Tuesday, August 18, 2009

The intercontinental screwdriver

I almost didn't want to blog on this article by Rajiv Chandrasekaran (RC), but after reading RC's article a second time though, there are some things that I just cannot let stand.

First things first. I was a fan of ADM Mullen for only the first few months as CNO, but my confidence in him has done nothing but go south from there. The reasons are as clear as the cost overruns we have in shipbuilding, to what happened at Annapolis during his tenure, to the gallons of ball-sweat produced by the NWU and a few other items in between. The one thing that he has never been held to account for is the fact that he was an obstacle to the progress we made in Iraq in '07 - not a helper. Except for a few mentions in an article or two - he has received a complete pass.

With that said, let's look at a few pull quotes.
Gates and Mullen had been having doubts about McKiernan since the beginning of the year. They regarded him as too languid, too old-school and too removed from Washington. He lacked the charisma and political savvy that Gen. David H. Petraeus brought to the Iraq war.

McKiernan's answers that day were the tipping point for Mullen. Soon after, he discussed the matter with Gates, who had come to the same conclusion.

Mullen traveled to Kabul in April to confront McKiernan. The chairman hoped the commander would opt to save face and retire, but he refused. Not only had he not disobeyed orders, he believed he was doing what Gates and Mullen wanted.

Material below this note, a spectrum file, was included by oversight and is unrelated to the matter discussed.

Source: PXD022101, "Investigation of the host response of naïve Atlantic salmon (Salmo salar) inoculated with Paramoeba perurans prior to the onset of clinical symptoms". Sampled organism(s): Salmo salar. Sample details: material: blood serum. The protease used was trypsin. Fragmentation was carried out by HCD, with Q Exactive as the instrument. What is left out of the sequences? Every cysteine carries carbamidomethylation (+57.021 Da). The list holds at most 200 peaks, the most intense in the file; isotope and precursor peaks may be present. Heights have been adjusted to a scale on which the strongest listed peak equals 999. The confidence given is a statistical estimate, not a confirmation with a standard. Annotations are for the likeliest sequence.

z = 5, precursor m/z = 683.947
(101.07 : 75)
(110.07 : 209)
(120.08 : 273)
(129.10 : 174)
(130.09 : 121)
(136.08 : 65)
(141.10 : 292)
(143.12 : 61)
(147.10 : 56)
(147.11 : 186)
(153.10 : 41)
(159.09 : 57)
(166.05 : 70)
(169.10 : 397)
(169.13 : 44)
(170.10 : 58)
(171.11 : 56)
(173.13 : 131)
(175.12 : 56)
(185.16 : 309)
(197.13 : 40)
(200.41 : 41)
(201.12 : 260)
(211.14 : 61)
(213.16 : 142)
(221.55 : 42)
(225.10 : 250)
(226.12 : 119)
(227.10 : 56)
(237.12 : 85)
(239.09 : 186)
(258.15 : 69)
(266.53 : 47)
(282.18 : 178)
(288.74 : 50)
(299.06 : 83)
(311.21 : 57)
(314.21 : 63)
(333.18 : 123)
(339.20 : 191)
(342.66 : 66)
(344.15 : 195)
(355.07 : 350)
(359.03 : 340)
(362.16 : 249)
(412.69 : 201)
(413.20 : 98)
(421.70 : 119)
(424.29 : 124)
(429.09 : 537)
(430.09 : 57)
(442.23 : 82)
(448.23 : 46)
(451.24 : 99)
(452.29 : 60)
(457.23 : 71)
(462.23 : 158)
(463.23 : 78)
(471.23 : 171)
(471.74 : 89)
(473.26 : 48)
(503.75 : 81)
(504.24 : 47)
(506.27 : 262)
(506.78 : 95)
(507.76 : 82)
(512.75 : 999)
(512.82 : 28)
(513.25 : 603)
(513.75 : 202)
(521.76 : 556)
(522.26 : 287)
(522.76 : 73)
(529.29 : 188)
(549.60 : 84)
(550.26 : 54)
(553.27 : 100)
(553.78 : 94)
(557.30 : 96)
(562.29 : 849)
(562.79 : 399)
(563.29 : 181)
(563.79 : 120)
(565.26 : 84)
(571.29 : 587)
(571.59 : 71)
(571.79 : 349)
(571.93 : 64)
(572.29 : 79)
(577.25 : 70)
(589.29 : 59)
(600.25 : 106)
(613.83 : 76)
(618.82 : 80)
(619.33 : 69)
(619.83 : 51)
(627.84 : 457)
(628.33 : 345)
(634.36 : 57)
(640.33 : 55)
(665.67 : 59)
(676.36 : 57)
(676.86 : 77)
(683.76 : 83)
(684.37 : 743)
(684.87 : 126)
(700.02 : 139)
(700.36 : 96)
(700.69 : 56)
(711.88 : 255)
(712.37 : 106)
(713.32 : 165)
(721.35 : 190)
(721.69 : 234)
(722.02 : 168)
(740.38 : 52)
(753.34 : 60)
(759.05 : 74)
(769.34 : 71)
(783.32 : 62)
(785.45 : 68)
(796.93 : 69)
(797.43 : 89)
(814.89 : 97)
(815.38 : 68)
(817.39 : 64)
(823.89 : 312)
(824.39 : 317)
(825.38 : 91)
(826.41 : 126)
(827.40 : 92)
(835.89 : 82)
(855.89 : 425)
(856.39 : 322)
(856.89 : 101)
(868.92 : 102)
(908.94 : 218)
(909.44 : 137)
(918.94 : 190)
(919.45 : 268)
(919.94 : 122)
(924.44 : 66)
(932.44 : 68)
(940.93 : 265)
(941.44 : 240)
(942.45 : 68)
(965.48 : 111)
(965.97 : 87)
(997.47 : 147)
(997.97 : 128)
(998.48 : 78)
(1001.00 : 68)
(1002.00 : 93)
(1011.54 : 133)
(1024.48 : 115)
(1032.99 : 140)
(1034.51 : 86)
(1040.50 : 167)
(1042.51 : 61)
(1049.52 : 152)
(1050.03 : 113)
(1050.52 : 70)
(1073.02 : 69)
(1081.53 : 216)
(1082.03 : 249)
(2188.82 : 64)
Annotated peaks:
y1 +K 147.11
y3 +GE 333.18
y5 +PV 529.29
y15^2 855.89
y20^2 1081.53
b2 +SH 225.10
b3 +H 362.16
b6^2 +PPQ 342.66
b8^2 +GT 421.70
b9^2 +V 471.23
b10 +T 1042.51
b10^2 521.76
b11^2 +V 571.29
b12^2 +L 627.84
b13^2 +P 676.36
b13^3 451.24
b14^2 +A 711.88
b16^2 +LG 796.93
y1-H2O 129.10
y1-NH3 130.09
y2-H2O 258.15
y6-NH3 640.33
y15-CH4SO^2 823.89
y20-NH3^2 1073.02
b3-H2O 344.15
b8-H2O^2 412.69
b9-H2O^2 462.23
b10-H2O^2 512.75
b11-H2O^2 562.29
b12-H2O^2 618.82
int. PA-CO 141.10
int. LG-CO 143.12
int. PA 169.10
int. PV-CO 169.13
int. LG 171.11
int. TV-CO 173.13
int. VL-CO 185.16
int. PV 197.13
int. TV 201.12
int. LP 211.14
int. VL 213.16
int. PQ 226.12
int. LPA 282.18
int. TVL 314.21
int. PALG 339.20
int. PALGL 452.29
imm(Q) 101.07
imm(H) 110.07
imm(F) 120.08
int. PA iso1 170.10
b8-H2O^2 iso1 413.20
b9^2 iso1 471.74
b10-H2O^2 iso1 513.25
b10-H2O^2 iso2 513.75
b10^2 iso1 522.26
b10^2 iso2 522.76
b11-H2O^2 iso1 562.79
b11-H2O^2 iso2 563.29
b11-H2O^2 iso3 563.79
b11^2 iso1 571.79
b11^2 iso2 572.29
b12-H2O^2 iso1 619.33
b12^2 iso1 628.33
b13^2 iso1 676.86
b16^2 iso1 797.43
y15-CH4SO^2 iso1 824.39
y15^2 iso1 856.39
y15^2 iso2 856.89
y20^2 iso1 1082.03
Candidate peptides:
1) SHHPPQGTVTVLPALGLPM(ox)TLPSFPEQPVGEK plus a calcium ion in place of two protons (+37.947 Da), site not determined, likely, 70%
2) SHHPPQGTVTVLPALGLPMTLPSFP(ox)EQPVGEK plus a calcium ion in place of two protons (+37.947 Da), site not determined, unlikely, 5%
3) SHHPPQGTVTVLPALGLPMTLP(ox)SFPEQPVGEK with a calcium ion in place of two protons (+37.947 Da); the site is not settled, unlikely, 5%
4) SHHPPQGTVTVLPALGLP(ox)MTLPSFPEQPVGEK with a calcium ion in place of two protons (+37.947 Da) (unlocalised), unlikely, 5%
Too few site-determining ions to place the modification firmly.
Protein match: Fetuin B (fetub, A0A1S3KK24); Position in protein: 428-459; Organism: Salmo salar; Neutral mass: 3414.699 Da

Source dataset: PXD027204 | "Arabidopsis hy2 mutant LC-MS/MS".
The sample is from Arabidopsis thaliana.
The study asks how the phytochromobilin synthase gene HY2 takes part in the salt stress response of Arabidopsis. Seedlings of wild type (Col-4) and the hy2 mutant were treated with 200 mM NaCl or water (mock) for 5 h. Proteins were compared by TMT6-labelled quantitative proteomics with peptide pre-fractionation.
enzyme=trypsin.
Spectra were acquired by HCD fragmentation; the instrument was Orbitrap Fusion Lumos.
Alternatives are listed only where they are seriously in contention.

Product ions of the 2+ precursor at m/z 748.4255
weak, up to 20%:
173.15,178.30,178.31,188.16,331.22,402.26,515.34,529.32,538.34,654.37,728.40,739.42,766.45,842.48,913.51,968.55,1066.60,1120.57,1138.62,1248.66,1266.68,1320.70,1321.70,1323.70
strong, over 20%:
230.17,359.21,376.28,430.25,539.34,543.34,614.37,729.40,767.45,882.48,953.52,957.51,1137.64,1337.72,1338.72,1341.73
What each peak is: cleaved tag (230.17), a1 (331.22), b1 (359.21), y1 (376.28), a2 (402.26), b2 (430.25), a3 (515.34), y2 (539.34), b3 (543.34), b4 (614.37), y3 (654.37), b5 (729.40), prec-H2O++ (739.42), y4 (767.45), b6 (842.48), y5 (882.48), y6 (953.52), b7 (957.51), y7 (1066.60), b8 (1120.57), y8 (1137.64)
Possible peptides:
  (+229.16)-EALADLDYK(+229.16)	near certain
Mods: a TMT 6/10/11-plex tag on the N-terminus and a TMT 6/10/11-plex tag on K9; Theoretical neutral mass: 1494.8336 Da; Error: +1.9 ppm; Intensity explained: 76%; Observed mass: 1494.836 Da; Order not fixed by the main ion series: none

You're going to have to fire me, he told Mullen.
McKiernan was the architect of the operations that are going on right now in Afghanistan. There was nothing old-school he was trying to do after taking over from Gen. McNeill.

Shape, clear, hold, and build? That is all McKiernan. The comprehensive and integrated approach? McKiernan. Trying to get European NATO to turn into the wind? McKiernan and Craddock.

The fact that it wasn't well known in the Pentagon, if RC's reporting is correct, just demonstrates how far removed those in DC were from Afghanistan and the operations there.

McKiernan was first and foremost the commander of the International Security Assistance Force in Afghanistan - that is the NATO head of all forces in Afghanistan. His chain-of-command went through Brussels, not Tampa-Washington. He didn't get responsibility C2-wise all USA forces until late '08 (that belonged to the USA 2-star in charge of the eastern part of AFG, HQ'd in Bagram), and didn't even have a half-functioning USA staff until well into 2QCY09. That is a fact. The "new" structure that created the new 3-star USA command is new and post-McKiernan; but that is C2-long-term structural changes, not what is being done on the ground.